709 (By the Amending Act (No. 24 of 1986) in the aforesaid definition, after the word 'principal' the word 'trader' has been inserted.) (p)'trader' means a person who in his normal course of business buys orsells any notified agricultural produce, and includes a person engagedin possession of agricultural produce." 3.The appellant issued directions dated 9-12-1986 (Annexure P-7) restraining the agriculturists from selling their produce through the Commission Agents (Adatiyas). It was further directed that action would be taken against the Commission Agents for violating the said instructions.

Respondents 1 and 2 who were Commission Agents challenged the instructions (Annexure P-7) on the ground that they were contrary to the provisions of the Act and in any case the agriculturists being traders under the Act the Commission Agents are entitled to sell/purchase the agricultural produce on their behalf in consideration of a commission or percentage. The High Court posed the following questions for its consideration:

"The short question raised in this petition, therefore has been whether the petitioners can be prohibited from acting as Commission Agents on behalf of the seller namely agriculturist and whether the agriculturist, who thus sells his produce is a 'trader'." On the interpretation of the provisions of the Act reproduced above, the High Court allowed the writ petition and quashed the Government instructions impugned before it on the following reasoning:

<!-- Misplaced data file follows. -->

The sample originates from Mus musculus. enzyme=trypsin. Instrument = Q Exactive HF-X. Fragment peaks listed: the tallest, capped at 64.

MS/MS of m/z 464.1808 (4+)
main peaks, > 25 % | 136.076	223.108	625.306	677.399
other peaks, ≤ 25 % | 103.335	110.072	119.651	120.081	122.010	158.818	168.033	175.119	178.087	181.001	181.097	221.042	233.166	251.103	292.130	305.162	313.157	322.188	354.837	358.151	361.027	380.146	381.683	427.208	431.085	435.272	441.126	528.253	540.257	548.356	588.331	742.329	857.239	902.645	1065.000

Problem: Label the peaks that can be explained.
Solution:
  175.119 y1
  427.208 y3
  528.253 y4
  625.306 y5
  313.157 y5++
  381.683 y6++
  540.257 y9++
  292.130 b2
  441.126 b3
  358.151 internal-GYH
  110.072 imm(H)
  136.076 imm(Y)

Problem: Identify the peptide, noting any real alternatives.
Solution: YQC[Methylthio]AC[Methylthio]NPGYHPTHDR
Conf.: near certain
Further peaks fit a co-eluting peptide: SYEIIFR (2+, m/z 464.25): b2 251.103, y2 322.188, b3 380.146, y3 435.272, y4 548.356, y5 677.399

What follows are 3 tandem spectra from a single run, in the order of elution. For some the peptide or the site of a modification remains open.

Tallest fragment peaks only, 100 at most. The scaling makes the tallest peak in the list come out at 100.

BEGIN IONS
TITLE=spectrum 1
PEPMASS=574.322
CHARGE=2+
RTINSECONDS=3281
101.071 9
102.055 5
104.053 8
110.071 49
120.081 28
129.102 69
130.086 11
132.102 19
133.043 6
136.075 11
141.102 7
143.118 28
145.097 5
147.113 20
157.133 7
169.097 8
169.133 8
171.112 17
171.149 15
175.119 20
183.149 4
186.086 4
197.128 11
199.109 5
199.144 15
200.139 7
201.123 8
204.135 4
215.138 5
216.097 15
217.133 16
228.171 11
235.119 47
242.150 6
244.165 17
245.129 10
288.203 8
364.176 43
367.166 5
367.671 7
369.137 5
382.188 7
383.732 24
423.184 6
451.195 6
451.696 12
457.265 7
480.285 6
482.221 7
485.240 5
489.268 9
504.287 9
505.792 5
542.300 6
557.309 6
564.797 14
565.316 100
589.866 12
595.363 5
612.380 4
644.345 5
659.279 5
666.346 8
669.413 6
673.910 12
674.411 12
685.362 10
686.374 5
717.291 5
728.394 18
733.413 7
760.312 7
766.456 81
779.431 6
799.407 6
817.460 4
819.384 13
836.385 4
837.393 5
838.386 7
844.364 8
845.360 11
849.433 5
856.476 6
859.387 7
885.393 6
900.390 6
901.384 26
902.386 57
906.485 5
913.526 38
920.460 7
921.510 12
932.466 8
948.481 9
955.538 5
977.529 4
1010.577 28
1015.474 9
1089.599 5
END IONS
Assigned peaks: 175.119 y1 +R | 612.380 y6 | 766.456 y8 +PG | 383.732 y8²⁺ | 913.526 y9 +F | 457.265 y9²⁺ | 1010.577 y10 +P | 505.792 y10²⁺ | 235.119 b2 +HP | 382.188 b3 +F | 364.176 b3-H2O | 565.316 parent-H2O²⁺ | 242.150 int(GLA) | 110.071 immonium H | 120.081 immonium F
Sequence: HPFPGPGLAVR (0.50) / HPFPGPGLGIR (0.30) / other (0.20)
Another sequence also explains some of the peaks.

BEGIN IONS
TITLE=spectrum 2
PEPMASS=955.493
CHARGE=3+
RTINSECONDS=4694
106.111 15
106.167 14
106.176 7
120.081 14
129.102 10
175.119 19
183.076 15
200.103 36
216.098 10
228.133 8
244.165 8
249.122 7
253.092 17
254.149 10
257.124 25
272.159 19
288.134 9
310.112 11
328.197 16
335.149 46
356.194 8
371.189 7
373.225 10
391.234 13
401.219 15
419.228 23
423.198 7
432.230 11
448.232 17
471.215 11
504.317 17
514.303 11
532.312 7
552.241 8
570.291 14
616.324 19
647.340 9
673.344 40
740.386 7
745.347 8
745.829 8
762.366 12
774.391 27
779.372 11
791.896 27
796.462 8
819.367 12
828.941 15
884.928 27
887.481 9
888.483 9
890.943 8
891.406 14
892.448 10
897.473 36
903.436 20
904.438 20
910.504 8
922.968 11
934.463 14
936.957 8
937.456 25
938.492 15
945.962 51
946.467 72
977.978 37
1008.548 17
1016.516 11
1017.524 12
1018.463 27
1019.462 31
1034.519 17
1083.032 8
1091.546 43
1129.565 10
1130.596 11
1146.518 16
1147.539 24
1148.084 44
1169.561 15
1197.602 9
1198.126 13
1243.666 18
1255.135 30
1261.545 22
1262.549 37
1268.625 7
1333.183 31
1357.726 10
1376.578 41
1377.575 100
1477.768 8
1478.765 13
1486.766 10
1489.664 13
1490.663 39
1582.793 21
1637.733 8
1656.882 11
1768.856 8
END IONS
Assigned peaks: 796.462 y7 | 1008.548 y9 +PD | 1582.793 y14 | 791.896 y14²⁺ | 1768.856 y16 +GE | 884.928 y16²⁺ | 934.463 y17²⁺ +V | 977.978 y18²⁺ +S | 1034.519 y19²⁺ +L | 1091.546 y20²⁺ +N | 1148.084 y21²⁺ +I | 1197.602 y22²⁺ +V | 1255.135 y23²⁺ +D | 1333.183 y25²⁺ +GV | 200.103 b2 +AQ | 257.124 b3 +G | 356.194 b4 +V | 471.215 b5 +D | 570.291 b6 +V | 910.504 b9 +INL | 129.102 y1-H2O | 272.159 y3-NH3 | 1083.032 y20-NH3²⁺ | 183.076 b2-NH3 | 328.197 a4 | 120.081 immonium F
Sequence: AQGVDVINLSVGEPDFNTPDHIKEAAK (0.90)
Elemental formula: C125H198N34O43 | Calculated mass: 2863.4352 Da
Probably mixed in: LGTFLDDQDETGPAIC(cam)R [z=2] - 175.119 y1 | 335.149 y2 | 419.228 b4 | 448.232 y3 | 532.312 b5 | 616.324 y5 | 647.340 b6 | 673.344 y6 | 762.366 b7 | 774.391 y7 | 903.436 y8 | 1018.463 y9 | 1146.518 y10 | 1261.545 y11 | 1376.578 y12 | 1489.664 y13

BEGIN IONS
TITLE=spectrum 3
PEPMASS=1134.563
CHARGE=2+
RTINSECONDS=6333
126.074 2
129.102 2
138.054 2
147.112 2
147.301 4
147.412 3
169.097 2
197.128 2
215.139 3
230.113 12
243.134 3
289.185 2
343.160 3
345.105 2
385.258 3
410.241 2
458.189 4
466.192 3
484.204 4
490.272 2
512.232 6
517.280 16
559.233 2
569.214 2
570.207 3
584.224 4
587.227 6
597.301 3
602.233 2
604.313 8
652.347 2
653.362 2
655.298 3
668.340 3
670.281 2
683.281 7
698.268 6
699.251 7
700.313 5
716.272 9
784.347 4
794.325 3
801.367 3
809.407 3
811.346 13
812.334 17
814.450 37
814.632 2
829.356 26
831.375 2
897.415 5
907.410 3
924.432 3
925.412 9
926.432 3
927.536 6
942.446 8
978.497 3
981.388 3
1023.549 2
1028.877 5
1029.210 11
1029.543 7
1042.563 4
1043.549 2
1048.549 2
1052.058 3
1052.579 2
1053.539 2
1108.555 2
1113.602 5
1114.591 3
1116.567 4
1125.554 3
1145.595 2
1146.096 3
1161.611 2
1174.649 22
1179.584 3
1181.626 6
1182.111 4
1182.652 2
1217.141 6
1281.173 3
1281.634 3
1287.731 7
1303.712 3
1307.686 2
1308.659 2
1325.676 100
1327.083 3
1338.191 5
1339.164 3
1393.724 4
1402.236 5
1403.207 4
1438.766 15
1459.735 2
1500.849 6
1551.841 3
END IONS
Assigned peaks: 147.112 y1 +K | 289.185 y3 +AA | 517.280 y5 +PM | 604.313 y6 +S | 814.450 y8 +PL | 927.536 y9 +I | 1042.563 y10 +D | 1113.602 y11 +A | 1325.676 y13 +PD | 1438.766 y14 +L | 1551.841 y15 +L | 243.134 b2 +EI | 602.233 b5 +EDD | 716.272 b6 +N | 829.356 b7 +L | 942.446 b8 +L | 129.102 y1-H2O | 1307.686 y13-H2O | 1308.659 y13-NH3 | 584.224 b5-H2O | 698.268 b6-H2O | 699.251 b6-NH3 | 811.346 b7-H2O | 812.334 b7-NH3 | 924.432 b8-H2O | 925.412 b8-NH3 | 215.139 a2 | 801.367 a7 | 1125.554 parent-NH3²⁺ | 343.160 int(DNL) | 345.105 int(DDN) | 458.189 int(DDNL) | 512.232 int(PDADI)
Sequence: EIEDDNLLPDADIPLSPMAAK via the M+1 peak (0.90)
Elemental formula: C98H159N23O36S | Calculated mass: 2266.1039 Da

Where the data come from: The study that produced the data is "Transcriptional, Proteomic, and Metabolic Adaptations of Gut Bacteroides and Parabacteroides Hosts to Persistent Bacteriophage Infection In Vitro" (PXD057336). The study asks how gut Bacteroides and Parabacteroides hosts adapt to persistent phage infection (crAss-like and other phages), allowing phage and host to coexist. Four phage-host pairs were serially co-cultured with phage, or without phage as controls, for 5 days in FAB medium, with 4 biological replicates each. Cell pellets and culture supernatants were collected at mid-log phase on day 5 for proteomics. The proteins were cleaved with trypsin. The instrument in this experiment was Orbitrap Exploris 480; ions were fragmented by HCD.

"The definition of a 'trader' cannot be interpreted to mean, as urged by the learned counsel for the respondents, that it excludes agriculturist/cultivator. In the definition of 'trader' tile words used are 'buys or sells'. Therefore, any person who in his normal course of business either buys or sells any notified agricultural produce and includes a person engaged in processing of agricultural produce is a trader. Therefore, it is difficult to agree with the submission made by the learned counsel for these respondents that the business of an agriculturist is only to sell his produce and that too once in a year.